In 2008, Reid became the 37th coach to reach the 100-win plateau and the 22nd to win 100 games with one franchise. He overcame a 5-5-1 start to reach the NFC Championship Game.

In 2006, the Eagles lost six of their first 11 games and two of their most explosive players in QB Donovan McNabb and DE Jevon Kearse, but Reid led a season-ending, five-game win streak to capture the NFC East division title.

The 2004 Eagles clinched the NFC East title with five games remaining in the regular season and the No. 1 seed in the NFC playoffs after a 13-1 start. Along the way, Reid passed Greasy Neale for the most wins in franchise history as the Eagles earned their first trip to the Super Bowl since 1980.

In 2003, Philadelphia overcame an 0-2 start and a slew of injuries to post its second consecutive 12-win season. A year earlier, Reid was the overwhelming choice as the NFL’s Coach of the Year as the Eagles thrived without the services of McNabb to still capture home-field advantage in the playoffs.

After a 5-11 mark in his first season, Reid led the 2000 Eagles to the greatest turnaround in franchise history, finishing second in the NFC East at 11-5 and earning a trip to the NFC Divisional Playoffs. For his efforts, Reid was named the NFL’s Coach of the Year by the Maxwell Football Club, The Sporting News, and Football Digest.

Throughout his time in the NFL, Reid has continuously evaluated what is best for the game of football, serving on the NFL Competition Committee’s Coaches Subcommittee. The subcommittee is instrumental in providing feedback to the NFL Competition Committee for potential rule changes and ways to improve the game.

“I am a huge fan of Coach Reid,” NFL Commissioner Roger Goodell said. “He is a person I have tremendous respect for as a coach and family man. Andy has been very helpful to me as Commissioner. He has tremendous insight into our game, and we are fortunate to have him in the NFL.”

Reid was originally introduced as the head coach of the Philadelphia Eagles on Jan. 11, 1999, after spending seven seasons as an assistant coach with the Green Bay Packers under Head Coach Mike Holmgren. During his seven years with the Packers, Reid served as the tight ends coach and assistant offensive line coach (1992-96) and as quarterbacks coach (1997-98). In his span with the Packers, the team reached the playoffs six times and represented the NFC twice in back-to-back Super Bowls, defeating New England in Super Bowl XXXI and falling to Denver in Super Bowl XXXII.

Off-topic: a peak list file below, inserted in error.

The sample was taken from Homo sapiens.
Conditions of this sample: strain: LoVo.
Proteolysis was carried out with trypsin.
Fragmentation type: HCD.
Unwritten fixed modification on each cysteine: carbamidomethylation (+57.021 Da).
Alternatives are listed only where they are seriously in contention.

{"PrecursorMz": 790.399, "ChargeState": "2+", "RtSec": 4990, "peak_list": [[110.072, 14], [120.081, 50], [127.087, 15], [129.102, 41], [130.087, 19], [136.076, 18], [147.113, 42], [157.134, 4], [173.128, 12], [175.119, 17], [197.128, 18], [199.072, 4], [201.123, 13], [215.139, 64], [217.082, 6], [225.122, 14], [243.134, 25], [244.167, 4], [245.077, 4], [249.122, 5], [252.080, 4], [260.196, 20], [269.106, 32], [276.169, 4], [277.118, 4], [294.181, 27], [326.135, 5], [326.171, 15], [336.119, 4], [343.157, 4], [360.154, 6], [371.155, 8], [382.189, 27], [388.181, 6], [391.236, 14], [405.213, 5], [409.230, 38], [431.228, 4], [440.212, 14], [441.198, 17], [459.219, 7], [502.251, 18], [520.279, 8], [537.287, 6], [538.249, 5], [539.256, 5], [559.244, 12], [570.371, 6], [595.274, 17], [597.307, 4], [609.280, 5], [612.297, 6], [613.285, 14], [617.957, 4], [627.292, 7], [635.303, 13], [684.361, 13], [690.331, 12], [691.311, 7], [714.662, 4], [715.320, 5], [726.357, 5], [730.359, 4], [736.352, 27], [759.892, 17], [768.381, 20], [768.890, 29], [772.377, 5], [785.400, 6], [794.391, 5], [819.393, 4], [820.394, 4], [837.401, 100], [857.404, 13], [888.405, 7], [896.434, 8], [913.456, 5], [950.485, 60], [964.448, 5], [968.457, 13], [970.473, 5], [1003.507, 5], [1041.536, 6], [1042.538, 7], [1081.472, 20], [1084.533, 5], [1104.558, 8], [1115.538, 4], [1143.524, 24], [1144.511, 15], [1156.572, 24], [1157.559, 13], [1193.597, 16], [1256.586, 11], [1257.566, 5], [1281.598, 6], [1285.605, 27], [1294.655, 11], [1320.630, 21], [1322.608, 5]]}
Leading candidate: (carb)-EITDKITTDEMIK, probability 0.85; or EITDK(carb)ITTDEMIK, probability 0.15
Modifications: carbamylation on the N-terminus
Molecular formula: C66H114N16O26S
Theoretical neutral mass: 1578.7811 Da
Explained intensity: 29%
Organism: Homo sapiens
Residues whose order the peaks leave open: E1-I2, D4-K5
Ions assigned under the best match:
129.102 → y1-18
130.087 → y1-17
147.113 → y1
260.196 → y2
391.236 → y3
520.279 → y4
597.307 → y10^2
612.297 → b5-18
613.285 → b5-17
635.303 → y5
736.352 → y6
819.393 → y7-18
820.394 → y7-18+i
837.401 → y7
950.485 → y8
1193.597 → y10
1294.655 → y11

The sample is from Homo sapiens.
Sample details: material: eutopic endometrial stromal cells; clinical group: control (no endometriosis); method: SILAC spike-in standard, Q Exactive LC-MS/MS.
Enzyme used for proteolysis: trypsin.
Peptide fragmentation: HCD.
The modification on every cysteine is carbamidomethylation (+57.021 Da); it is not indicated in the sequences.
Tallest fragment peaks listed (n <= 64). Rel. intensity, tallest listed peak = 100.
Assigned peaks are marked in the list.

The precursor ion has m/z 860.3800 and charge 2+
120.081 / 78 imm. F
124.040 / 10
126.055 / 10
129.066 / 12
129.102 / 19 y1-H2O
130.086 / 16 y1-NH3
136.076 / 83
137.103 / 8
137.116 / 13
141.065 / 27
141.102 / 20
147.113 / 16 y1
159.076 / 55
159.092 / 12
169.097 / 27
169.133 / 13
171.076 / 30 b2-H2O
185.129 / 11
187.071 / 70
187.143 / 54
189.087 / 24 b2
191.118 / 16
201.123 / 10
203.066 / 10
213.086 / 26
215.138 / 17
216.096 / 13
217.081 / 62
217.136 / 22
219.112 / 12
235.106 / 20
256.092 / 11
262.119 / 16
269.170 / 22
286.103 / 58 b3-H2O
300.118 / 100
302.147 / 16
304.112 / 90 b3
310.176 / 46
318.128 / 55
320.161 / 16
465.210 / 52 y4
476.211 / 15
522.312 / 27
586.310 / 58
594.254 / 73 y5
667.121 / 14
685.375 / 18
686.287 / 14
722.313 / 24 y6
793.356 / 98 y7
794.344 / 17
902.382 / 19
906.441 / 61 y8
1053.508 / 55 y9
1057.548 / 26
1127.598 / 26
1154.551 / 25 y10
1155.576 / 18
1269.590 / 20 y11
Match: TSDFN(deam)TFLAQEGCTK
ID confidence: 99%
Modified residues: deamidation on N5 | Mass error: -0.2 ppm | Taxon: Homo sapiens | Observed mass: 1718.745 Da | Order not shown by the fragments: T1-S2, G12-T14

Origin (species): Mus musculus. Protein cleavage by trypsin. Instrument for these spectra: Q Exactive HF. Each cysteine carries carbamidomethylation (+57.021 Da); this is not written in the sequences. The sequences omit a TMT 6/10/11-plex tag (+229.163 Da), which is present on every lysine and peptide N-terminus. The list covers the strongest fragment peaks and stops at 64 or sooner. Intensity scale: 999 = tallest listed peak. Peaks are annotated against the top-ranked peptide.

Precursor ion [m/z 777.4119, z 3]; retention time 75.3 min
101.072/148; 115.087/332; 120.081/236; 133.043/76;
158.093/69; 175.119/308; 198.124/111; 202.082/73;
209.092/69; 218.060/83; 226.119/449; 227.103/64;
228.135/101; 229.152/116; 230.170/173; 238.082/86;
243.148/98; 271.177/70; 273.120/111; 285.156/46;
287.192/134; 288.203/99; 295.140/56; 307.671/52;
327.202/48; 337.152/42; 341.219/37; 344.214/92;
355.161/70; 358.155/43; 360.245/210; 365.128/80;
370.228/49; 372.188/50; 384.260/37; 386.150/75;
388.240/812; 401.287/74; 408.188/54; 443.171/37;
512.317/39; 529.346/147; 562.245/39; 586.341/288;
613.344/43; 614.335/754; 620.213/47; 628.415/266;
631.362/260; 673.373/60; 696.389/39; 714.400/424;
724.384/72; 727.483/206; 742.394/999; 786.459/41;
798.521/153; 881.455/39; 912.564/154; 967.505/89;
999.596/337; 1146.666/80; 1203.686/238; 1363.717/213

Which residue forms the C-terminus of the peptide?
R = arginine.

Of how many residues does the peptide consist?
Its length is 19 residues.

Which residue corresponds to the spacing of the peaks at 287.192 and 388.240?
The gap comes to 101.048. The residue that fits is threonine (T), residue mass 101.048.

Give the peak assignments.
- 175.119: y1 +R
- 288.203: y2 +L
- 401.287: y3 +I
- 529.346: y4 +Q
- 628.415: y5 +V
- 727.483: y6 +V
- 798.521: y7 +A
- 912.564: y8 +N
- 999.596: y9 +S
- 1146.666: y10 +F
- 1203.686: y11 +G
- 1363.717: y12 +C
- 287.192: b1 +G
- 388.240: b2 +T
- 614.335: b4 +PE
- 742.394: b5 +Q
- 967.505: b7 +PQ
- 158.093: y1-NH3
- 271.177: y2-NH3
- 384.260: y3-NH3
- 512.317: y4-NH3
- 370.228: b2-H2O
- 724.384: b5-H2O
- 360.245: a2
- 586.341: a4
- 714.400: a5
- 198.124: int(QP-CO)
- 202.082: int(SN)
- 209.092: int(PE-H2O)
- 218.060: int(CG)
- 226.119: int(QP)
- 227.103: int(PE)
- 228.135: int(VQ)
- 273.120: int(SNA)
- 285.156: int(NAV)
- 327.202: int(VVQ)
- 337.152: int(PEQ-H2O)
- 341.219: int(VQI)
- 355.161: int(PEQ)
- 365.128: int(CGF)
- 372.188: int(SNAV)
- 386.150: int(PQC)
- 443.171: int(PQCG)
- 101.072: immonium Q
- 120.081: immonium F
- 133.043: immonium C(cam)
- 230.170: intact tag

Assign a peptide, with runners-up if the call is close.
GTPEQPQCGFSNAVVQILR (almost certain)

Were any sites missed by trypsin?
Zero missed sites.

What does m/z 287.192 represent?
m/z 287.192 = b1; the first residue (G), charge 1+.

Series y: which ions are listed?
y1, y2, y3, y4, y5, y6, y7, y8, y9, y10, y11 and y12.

During his two-year stint as quarterbacks coach, Reid worked with Packers quarterback Brett Favre. While tutoring Favre, Reid and the Packers won their second straight NFC title, and Favre garnered league MVP honors for the third consecutive season. In his first NFL coaching role, Reid oversaw the tight ends while assisting Offensive Line Coach Tom Lovat. Under Reid’s watchful eye, tight ends Mark Chmura and Keith Jackson earned trips to the Pro Bowl.

Prior to joining the NFL ranks, Reid’s final collegiate stop was in Columbia, Missouri as he coached the offensive line at the University of Missouri (1989-91). Prior to his stint with the Tigers, Reid spent two years working with the offensive line at the University of Texas – El Paso, and before that, he held the same position with Northern Arizona. In 1983, Reid took the position of offensive coordinator and offensive line coach at San Francisco State, helping the Gators lead the nation in passing  and total offense for three consecutive years (1983-85).

A tackle and guard at Brigham Young University from 1979-81, Reid entered the coaching ranks as a graduate assistant at BYU under Head Coach LaVell Edwards in 1982. It was in that time at BYU that Reid began his association with Holmgren, who served as the quarterbacks coach for the Cougars. While at BYU, Reid earned both a bachelor’s degree in physical education and a master’s degree in professional leadership in physical education and athletics. While playing for the Cougars, Reid was also a columnist for the Provo Daily Herald.

A native of Los Angeles, Reid prepped at John Marshall High School in Los Angeles and went on to go to Glendale (Calif.) Junior College before attending BYU. In 2012, Reid was inducted into the Marshall High School Athletic Hall of Fame and was named to the Glendale Junior College Hall of Fame in 2003.

Education: Brigham Young University (B.A. 1981). Born: Los Angeles, Calif. Family: Wife - Tammy; Children - Sons Spencer, Britt and the late Garrett, and daughters Drew Ann and Crosby. He has five grandchildren, Maverick, Somers, Saylor, Blake, and Canyon.